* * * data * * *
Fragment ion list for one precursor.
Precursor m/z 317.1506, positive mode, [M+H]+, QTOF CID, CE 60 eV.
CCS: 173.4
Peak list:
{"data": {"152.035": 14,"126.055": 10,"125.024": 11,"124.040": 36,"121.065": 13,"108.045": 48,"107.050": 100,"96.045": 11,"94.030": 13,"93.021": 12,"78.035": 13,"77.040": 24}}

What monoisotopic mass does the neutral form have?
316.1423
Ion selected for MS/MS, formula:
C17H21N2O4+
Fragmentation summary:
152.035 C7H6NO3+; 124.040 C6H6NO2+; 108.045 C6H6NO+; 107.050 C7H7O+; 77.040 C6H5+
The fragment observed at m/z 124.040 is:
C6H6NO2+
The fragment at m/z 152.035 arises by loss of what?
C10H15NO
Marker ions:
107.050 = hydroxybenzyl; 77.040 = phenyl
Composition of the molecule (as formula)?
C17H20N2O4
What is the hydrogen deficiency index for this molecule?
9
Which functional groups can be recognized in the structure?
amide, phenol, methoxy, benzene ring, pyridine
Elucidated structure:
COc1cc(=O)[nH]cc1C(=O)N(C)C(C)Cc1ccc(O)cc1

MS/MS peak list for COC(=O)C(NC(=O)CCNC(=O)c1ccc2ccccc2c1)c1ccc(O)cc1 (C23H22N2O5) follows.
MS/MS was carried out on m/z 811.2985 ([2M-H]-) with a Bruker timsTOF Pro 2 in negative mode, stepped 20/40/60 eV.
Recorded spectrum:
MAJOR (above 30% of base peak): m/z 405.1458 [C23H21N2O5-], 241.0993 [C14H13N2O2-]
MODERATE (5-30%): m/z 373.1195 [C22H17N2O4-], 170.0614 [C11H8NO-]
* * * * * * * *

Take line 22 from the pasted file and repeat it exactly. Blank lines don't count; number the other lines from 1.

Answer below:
Which functional groups can be recognized in the structure?